• Wintering: Northernmost birds migrate south within the breeding range. Many UK Goldfinches migrate to Spain
  • Habitat: Open country with plenty of seeds: woodland, farmland, villages (bird feeders)
  • Diet: Small seeds: thistles, daisies, teasels & self-heal. Has a longish very pointed bill for seed extraction. Summer some insects
  • Slim, dainty finch 12-13cm length. Bright red face bordered by white. Back of head & nape black. Upper parts brown. Yellow wing patch which shows as a broad yellow wingbar in flight. White rump (above tail). Black, slightly forked tail. Male's red face extends behind the eye, female's red reaches front of eye or extends only 1-2mm behind eye . Juveniles plain head & greyer back but still have the yellow wing patch. Sociable, in winter forms flock of up to 40 birds.
  • Typical age 2yrs, oldest recorded 8yrs 8mths
  • Listen to a Goldfinch (RSPB site). Tinkling call & twittering song
  • Similar birds: Greenfinch

The Latin name for the Goldfinch is from carduus, thistle, the seed of which is a typical part of the diet of the Goldfinch.

A colourful bird with a pleasant song the Goldfinch was and still is a popular caged bird. Via escapes and releases it was introduced to Australia and New Zealand where it now forms vast colonies.

Two or more finches are called a charm.


Outer Hebrides Bird Report Cover

Outer Hebrides Bird Report 2005/2006

The Outer Hebrides Bird Report has been redesigned by a team of local birders,
and this new style has 250 pages, and features several plates of colour photos.

The Bird Report is a fascinating read for anyone birding here, and very useful
when wanting to get an idea of how likely you are to see a bird in a particular area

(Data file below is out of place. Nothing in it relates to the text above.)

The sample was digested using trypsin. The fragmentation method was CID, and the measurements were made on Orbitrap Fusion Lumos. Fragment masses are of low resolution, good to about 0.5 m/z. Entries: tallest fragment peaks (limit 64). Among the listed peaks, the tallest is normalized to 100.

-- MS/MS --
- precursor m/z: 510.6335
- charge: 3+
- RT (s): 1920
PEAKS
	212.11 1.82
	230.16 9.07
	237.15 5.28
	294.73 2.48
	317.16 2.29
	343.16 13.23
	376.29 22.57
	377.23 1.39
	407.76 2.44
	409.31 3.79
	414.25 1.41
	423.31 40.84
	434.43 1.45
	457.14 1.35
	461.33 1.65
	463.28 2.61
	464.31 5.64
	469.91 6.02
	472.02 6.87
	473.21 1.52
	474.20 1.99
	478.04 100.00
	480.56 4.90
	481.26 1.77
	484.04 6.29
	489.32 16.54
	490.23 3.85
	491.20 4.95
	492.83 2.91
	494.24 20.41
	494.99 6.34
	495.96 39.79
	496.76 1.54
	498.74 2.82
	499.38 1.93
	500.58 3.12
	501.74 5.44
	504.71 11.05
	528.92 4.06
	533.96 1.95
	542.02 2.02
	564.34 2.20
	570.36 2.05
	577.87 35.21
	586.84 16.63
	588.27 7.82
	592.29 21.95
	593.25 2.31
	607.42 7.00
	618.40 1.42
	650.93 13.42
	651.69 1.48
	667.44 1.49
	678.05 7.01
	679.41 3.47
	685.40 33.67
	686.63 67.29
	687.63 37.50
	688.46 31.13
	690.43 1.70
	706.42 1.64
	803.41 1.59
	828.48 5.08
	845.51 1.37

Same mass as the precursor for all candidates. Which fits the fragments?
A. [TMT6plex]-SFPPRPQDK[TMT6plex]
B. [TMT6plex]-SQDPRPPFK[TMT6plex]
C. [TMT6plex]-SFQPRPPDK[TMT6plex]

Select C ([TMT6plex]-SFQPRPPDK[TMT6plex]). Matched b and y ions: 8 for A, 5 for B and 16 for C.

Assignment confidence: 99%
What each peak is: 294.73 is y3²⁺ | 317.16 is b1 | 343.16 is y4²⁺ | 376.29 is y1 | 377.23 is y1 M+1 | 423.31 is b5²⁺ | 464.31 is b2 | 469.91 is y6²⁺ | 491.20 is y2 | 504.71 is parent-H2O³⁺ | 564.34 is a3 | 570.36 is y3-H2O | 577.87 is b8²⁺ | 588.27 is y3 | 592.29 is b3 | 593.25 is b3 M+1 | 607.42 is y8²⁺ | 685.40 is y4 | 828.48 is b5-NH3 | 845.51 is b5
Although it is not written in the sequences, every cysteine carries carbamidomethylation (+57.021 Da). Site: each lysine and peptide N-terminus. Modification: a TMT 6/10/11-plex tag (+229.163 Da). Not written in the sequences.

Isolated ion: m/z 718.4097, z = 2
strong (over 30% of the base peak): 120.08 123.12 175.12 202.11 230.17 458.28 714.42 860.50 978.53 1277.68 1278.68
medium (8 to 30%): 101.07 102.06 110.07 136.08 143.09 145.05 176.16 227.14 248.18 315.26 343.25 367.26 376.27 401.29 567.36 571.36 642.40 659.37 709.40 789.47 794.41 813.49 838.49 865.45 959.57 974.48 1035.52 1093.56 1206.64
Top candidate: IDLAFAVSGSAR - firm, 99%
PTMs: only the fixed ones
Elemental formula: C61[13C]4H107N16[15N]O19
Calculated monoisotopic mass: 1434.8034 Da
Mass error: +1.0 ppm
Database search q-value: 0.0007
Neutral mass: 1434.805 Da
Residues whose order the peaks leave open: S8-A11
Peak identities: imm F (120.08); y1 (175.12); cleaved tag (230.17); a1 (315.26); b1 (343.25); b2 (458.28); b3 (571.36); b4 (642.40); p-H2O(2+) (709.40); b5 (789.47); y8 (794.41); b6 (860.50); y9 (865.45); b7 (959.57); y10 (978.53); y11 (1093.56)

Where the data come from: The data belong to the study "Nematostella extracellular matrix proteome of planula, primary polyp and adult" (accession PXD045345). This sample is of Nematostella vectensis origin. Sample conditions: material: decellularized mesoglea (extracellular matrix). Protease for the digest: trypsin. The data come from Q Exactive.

when narrowing down the ID, from a beginner dubious about ducks to an expert
picking between pipits.

Read more about the Outer Hebrides Bird Report

Whooper Swan At 12.45 hours today a flock of 52 Whoopers headed N at Carinish

Brian Rabbitts
Monday 16th March, 2009


The Wildfowl and Wetlands Trust would also like to receive reports of Whooper Swans

Our other Whooper (Z96) Lars, has bypassed Uist and is currently on Loch Barabhat on Lewis. This bird left Martin Mere on 11/03/2009, spent a day or so around the Solway. On the 13th at 02:00am it was flying over Glasgow and at 04:00am touched down on Castle Semple Loch on Lochwinnoch. Reports from birders say that 56 Whoopers left Castle Semple Loch at 10am on 13/03/2009 (inc Z96), (presumably) all of them flew over Mull and landed on Loch Barabaht at 18:00hrs on the 13/03/2009.

Kane Brides
Species Monitoring Unit
Wildfowl & Wetlands Trust (WWT)

Andy saw a group of Whooper Swans in Lewis last year, he reported it and the record got sent to Anna Jordan the Swan Database Officer (Whoopers and Bewick’s) at the Wildfowl & Wetlands Trust. Anna sent back the history of the ringed bird, it gives a family history of a Whooper going through Lewis and shows how much we learn from the ringing and tag reading as well as how far these birds travel.
See the report about Whooper Swans in the Western Isles

A couple of greenfinch arrived on 15th March and often join my 7 goldfinch at the peanut feeder. The goldfinch tolerate the greenfinch. They probably flock together as I counted 9 in the flock. My resident chaffinch come to the feeder but are scared of the aggressive goldfinch especialy its face. The goldfinch threat behaviour is is a brief hover holding its face stationary to the other bird. If its 2 goldfinch they often fly up together facing each other. Also I saw a redwing today.